The SAF is a largely conscript defence force and is, from time to time, portrayed as a pillar of Singapore’s multiracial ethos — an institution that bonds the servicemen and servicewomen regardless of their class, race, language or religion, in the defence of Singapore’s sovereignty.
Mandatory military service has provided a shared purpose and a shared experience for Singaporean society. When explaining the proposed law on national service in Parliament on March 13, 1967, Mr Goh said: “Nothing creates loyalty and national consciousness more speedily and more thoroughly than participation in defence and membership of the armed forces”.
The Government has always maintained that SAF’s operational requirements take clear precedence over the nation-building function. From a largely ethnic Malay police force and armed forces, the Government upon independence sought to recruit more Chinese and Indians into the police and armed forces.
To “racially balance” the SAF, universal conscription of Malays was not practised between 1969 and 1973 to facilitate the evolution of the SAF to a mixed-race one.
Such a development was perhaps not surprising. It underscored the demanding dilemma and challenge of nation-building in a fledgling nation-state: How to integrate a multiracial society amid polarised race relations as a result of the painful ejection from Malaysia, and racial riots in 1964 and 1969.
In tandem with a growing sense of national identity and belonging, all eligible and medically-fit Malays have been enlisted for national service for more than four decades now.
In the next stage of nation-building, we can expect a closer integration of Singaporeans in the SAF, SPF and SCDF.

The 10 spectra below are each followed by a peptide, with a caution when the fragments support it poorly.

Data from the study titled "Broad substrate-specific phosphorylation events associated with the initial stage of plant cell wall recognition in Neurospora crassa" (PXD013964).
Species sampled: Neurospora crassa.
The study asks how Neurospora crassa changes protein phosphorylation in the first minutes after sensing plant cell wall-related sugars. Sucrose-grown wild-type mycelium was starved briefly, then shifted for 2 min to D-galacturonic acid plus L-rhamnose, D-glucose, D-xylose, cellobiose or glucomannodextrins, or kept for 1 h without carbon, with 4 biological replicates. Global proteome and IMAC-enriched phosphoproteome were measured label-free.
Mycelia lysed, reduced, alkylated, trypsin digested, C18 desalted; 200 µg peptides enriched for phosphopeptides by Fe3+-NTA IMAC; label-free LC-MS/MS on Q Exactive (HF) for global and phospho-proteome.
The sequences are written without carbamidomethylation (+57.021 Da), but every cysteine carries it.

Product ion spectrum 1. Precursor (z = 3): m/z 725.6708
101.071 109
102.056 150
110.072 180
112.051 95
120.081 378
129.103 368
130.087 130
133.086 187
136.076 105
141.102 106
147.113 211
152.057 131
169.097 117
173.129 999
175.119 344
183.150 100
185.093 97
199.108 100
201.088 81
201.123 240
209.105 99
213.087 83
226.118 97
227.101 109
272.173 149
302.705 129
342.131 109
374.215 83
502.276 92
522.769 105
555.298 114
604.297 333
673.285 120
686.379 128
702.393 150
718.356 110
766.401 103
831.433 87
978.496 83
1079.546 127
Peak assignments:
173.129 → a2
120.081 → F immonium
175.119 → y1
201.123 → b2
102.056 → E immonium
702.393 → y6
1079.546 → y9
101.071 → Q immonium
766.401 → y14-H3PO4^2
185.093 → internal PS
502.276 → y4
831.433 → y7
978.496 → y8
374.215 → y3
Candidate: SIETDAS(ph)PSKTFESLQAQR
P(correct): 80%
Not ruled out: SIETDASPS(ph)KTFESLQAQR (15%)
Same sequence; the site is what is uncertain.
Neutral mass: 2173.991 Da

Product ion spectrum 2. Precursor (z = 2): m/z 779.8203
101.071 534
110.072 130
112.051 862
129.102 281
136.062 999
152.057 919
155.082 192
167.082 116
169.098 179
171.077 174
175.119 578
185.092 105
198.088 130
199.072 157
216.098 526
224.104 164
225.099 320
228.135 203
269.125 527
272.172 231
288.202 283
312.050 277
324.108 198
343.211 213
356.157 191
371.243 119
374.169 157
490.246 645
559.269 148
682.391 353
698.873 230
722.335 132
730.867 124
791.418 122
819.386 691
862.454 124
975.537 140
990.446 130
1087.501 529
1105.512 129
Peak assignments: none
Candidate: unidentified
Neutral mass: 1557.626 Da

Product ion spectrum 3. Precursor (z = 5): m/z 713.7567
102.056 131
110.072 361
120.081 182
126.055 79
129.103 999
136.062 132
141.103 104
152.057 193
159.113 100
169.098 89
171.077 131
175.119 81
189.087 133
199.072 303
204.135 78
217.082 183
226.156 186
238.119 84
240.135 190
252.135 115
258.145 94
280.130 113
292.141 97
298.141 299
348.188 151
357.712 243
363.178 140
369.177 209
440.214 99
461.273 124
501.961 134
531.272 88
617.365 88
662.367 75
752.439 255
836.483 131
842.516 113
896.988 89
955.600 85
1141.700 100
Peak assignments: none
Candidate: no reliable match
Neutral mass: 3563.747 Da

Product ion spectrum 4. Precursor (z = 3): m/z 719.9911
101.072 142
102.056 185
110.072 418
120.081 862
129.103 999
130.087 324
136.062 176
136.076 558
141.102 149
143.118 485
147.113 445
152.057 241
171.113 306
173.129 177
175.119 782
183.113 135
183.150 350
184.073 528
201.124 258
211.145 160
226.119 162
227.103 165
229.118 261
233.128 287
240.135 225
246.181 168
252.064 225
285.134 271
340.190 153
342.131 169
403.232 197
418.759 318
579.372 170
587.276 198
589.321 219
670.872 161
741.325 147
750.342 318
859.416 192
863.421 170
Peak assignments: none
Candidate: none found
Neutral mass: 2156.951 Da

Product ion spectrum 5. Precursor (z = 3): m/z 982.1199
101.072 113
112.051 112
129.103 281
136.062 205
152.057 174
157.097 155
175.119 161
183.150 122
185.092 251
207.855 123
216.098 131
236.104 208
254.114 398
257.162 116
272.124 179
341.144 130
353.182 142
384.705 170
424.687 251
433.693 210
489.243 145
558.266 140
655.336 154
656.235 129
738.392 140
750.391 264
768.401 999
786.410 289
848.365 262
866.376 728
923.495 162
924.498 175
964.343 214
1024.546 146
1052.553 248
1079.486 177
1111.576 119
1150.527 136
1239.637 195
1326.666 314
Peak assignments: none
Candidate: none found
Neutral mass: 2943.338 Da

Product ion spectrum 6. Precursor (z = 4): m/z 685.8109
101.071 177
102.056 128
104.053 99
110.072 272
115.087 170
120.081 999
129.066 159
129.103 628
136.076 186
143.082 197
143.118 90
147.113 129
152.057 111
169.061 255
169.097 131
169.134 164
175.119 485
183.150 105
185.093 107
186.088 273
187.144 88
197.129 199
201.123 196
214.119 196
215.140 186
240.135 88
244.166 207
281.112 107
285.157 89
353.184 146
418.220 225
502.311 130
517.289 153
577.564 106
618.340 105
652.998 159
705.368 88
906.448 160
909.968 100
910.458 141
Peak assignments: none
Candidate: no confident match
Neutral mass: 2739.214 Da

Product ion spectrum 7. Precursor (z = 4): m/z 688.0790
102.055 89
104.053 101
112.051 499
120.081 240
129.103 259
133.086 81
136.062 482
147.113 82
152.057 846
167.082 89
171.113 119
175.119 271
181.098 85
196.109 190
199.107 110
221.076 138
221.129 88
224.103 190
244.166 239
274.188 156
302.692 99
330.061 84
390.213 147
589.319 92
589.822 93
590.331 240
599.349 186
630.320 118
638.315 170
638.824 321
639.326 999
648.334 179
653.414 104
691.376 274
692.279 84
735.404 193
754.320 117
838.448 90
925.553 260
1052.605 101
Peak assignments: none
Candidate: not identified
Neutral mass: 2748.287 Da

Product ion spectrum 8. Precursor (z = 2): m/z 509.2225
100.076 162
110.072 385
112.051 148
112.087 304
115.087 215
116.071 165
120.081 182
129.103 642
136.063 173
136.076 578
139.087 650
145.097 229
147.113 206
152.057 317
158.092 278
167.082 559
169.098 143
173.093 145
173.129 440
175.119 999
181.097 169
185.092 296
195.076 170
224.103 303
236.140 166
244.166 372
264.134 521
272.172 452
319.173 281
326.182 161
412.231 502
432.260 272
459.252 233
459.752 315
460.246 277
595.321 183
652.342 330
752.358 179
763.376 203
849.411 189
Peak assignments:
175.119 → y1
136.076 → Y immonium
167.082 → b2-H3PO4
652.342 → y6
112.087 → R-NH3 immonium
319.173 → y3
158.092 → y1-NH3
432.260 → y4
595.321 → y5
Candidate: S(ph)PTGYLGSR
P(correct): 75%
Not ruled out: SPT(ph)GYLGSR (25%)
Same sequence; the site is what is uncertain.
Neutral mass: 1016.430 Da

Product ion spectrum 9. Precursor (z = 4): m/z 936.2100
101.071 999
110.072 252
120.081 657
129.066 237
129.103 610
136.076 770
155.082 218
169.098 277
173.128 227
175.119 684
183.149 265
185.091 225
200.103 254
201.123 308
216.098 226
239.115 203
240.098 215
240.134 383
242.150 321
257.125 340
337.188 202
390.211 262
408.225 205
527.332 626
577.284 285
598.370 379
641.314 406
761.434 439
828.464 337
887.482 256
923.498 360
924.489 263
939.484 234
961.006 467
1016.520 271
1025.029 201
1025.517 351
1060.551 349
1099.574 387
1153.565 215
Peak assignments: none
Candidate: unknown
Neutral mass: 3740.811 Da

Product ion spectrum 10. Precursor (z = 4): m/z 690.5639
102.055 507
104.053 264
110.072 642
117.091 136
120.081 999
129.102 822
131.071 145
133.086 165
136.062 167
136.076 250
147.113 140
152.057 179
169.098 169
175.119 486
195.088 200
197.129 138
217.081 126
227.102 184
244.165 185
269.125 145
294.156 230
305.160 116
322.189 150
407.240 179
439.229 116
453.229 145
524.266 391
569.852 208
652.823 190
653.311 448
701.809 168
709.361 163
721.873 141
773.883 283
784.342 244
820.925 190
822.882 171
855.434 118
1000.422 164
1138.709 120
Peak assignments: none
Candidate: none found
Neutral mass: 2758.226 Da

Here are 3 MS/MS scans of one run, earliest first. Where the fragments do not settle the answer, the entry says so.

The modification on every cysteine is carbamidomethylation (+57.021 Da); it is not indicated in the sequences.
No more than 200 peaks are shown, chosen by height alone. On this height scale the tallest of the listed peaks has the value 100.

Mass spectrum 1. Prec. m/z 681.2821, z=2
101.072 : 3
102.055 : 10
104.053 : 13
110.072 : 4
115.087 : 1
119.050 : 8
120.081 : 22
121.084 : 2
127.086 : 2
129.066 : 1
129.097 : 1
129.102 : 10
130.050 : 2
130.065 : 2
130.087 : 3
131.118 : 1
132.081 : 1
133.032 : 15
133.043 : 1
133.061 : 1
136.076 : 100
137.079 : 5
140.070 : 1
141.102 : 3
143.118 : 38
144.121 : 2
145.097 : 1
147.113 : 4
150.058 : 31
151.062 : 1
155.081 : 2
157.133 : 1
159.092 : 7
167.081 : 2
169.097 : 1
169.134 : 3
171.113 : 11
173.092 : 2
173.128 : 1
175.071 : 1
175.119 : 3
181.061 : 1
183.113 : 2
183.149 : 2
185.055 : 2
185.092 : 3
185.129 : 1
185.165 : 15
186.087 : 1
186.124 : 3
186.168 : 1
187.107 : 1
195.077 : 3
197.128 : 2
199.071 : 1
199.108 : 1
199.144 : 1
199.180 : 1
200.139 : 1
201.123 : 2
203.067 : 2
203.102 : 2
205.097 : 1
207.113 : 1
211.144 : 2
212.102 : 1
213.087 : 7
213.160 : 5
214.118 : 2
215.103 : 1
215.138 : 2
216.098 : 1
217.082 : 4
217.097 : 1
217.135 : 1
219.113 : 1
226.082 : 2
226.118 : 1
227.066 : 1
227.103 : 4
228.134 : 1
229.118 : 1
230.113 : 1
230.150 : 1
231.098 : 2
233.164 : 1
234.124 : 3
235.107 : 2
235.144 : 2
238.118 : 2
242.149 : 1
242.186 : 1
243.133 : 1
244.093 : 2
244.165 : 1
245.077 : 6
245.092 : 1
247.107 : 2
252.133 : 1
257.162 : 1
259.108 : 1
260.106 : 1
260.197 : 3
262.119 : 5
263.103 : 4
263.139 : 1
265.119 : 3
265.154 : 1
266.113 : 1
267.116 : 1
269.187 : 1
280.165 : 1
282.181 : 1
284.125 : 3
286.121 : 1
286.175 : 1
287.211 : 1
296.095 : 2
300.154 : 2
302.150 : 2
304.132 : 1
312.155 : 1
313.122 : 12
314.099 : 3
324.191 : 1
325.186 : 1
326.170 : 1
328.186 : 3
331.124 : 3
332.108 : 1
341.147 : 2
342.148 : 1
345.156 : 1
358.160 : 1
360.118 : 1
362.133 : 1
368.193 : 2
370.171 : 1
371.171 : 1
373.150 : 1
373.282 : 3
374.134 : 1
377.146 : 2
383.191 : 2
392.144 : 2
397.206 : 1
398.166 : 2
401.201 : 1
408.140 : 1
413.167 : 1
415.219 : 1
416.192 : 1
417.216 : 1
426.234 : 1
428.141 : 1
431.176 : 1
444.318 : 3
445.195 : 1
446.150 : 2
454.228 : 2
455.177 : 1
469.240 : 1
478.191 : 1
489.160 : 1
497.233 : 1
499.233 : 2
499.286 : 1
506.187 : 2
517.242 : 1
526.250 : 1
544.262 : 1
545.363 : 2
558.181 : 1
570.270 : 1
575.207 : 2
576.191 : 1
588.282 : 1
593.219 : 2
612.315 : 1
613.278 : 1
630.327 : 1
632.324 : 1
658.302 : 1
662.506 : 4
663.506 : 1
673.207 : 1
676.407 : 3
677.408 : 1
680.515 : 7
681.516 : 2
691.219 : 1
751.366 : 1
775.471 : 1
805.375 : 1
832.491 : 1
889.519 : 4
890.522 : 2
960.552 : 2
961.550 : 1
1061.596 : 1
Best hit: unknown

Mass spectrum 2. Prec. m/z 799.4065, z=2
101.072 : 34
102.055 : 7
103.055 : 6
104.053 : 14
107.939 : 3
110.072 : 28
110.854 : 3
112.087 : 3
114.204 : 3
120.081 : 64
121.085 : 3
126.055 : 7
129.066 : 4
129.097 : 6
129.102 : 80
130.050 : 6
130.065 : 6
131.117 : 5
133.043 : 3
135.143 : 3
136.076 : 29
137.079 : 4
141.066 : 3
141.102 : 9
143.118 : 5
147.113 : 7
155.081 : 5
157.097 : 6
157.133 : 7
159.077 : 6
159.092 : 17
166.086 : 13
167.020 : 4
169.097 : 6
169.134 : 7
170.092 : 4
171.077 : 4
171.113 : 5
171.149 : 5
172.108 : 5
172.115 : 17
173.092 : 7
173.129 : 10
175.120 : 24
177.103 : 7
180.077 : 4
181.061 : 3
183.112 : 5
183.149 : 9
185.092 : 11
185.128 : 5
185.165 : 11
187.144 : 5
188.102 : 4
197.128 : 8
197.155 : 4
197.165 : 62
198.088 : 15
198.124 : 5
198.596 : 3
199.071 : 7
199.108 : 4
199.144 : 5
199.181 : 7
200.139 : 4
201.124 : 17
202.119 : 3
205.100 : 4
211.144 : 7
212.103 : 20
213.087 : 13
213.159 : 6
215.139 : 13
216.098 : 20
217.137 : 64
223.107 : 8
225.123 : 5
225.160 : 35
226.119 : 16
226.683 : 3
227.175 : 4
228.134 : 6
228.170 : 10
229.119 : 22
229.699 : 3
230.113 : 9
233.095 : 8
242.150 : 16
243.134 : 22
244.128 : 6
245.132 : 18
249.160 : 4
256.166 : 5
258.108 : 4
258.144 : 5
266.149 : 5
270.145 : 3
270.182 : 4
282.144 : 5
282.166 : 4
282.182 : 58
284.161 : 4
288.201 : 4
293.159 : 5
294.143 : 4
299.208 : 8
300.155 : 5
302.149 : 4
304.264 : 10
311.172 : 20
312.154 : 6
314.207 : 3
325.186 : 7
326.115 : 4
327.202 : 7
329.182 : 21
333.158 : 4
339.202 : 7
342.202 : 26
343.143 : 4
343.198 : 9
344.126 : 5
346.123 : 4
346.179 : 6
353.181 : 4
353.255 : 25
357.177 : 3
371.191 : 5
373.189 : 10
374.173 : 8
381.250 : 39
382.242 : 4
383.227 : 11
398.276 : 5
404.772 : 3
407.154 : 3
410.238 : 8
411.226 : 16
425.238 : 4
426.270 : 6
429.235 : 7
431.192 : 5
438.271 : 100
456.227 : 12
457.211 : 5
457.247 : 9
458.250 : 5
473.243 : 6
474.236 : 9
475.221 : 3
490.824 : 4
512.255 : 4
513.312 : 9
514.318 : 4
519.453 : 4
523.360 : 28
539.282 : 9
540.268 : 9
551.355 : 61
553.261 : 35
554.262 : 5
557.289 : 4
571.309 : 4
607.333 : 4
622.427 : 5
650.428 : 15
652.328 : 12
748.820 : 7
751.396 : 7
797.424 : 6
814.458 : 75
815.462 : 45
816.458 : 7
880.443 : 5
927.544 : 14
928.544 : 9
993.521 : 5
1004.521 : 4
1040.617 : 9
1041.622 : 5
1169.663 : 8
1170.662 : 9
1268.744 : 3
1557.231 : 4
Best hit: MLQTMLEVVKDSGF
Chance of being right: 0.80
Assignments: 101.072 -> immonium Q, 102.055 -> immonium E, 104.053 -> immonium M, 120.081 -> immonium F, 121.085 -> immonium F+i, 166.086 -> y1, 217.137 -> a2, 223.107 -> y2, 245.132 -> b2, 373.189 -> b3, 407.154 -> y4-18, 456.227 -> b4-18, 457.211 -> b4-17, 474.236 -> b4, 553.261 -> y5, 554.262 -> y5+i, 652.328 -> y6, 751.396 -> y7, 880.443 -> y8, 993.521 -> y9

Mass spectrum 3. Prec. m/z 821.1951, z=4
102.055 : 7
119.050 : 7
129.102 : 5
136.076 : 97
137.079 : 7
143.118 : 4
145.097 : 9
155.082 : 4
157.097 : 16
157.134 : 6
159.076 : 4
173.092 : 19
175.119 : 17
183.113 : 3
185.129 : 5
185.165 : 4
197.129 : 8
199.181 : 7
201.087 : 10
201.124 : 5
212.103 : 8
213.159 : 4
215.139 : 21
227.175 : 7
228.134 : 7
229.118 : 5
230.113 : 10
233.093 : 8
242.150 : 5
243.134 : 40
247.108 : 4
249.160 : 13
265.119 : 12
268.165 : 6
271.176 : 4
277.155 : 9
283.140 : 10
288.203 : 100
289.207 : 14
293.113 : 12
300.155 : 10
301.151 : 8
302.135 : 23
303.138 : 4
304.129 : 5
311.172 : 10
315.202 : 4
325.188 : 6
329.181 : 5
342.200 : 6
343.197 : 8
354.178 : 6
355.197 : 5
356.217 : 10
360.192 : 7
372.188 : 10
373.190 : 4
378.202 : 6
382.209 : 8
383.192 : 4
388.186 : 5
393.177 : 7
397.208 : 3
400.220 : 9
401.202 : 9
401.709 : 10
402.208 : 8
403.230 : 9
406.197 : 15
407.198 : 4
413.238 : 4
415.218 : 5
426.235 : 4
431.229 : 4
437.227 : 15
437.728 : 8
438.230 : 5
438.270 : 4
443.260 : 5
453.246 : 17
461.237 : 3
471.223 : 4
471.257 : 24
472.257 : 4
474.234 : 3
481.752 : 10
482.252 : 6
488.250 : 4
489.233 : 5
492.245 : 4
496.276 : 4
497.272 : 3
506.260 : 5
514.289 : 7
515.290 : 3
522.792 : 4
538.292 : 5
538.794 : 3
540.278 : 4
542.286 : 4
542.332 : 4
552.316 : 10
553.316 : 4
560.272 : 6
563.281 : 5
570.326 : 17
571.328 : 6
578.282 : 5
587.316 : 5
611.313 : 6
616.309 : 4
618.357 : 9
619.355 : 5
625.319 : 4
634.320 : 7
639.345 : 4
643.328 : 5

This confidence, recognition and accommodation of the minority communities within the complementary framework of an overarching Singaporean civic identity and loyalty will also enhance the operational readiness of the SAF and boost nation-building efforts.
Since its inception, the SAF has also become a traditional training ground for Singapore’s future leaders, especially in politics. In the current Cabinet, seven of the 20 Ministers, including Prime Minister Lee Hsien Loong, Deputy Prime Minister Teo Chee Hean and three fourth-generation leaders, were professional military officers.
NS is no longer just a rite of passage. It has become a movement, a way of life, for the many Singaporean sons and their families, including daughters, wives and mothers, who provide the unstinting moral support to their fathers, husbands and sons as they collectively contribute to Singapore’s defence, peace and prosperity. Employers play a critical role in ensuring that the security umbrella provided by the NSmen is not taken for granted.
The demands of NS on individuals, families and society are real, sometimes all too demanding and painful. But they matter immensely in keeping Singapore secure and sovereign and in maintaining our way of life in good and bad times.
ABOUT THE AUTHOR:
Eugene K B Tan is associate professor of law at the Singapore Management University. He served full-time NS between December 1988 and June 1991.